Introduction to the Soviet census data presented here


Here you will find an electronic version of the most important parts of the census data on ethnicity and language proficiency from 1939, 1959, 1970, 1979 and 1989. For the data from 1970, 1979, 1989, you will find the columns that are explained in the table below. In the file 1979 according to republic, you will find the data for some Autonomous Republics and Areas in the North-Western part of the Soviet Union. The original listed all areas, of course, but I only wrote down the areas directly relevant to my own research (I invite others to carry on the work!). In the file 1989 data for the Peoples of the Northern Areas you will find the data only for these 26 peoples. The last file, covering 1939-89, is explained below.

Since the first release, the following errors have been detected and corrected:

980310, (thanks to John Clifton):
The assimilation percentages for Dungan (dungansk) for 1989 were not correct (the data from another lg had crept in instead), but they are now corrected.
NMmax and NMmin were mixed in the Silver formula below, and an errouneus paranthesis was removed
The formula for ABmax had R2 (pro correctly R1) as logical maximum.

Språk
Name of language (in Norwegian)
gr.
Genetic affiliation of the language
område
Main administrative area where the lg is spoken
# etn. ´89
Number of individuals that defined themselves as belonging to the ethnic group in question
#mom=titspr
Number of individuals that defined themselves as speaking the language of their ethnic group as their mother tongue
#mom=russ
Number of individuals that defined themselves as speaking Russian as their mother tongue
#mom=3dje
Number of individuals that defined themselves as speaking some language other than Russian or their titular language as their mother tongue
#2spr=titspr
Number of individuals that defined themselves as speaking the language of their ethnic group as their second language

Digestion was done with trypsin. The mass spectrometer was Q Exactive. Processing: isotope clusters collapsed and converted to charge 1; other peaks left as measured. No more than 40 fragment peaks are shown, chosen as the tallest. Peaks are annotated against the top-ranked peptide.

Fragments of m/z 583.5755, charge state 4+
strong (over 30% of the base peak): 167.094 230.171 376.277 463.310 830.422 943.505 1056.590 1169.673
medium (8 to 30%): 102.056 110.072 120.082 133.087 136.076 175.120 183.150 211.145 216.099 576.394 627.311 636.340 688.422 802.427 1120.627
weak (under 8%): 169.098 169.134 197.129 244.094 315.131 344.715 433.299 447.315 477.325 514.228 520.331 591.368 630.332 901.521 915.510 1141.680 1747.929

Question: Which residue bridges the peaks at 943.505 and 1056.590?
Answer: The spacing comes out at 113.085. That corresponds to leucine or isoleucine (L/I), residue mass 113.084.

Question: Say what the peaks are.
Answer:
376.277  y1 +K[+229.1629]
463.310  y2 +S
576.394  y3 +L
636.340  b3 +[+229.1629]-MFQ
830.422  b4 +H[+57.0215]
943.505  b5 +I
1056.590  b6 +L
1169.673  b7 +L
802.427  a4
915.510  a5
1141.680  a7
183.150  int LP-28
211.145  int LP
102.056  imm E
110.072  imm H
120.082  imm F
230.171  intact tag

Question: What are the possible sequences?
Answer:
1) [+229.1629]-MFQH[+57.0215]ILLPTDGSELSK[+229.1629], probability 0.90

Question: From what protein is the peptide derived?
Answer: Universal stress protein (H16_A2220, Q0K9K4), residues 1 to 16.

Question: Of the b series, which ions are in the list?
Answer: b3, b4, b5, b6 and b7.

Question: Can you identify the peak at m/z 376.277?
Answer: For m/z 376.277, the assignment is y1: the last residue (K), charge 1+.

#2spr=russ
Number of individuals that defined themselves as speaking Russian as their second language
#2spr=3dje
Number of individuals that defined themselves as speaking some language other than Russian or their titular language as their second language



The following 8 columns contain information about how large percentage of the minority population is unassimilated, partly or totally assimilated into the major population. The columns refer to the socalled Silver formula (Silver 19xx), dveloped for estimating degree of assimilation on the basis of Soviet census data (the terms and the formula are explained below):

NMmax

Maximal number of Native monolinguals

NMmin

Minimal number of Native monolinguals

UBmax

Maximal number of Unassimilated bilinguals

UBmin

Minimal number of Unassimilated bilinguals

ABmax

Maximal number of Assimilated bilinguals

ABmin

Minimal number of Assimilated bilinguals

AMmax

Maximal number of Assimilated monolinguals

AMmin

Minimal number of Assimilated monolinguals

Explanation of the Silver formula


For a thorough presentation of the formula, see silvers original exposure, or Lallukka's pedagogical exposure. The formula itself is simple, and this explanation should be enough to grasp the point.
N, R and T stand for "Native (to the ethnic goup)", "Russian" and "Third", respectively.
Native monolinguals (NM) know only the language of their group.
Unassimilated bilinguals (UB) have the language of their group as their mother tongue, but know the majority language as well (in most cases this language is of course Russian).
Assimilated bilinguals (AB) have the majority language as their mother tongue, but speak the language of their ethnic group as a second language. In language shift processes, this group is typically very small.
Assimilated monolinguals (AM) are the ones that have reported themselves as belonging to a minority group still not speaking this language.
Ignoring people knowing any language other than the language of the ethnic group or Russian, the formulas for estimating these four groups are very simple. Taking only people belonging to the ethnic group in question, we get the following formulas:

NM=N1-R2

The ones with the native languate as first language minus the ones with Russian as their second

UB=R2

The ones with Russian as their second language

AB=N2

The ones with the native language as their second language

AM=R1-N2

The ones with Russian as their first language minus the ones with the native language as their second language


In real life we cannot exclude this third language, though, and each formula must be corrected for the interference of the third language.
Logical limitations

1. Native monolinguals

NMmax = N1-R2+T1

cannot exceed N1


NMmin = N1-R2

cannot be less than 0

2. Unassimilated bilinguals

UBmax = R2

cannot exceed N1


UBmin = R2-T1

cannot be less than 0

3. Assimilated bilinguals

ABmax = N2

cannot exceed R1


ABmin = N2-T1

cannot be less than 0

4. Assimilated monolinguals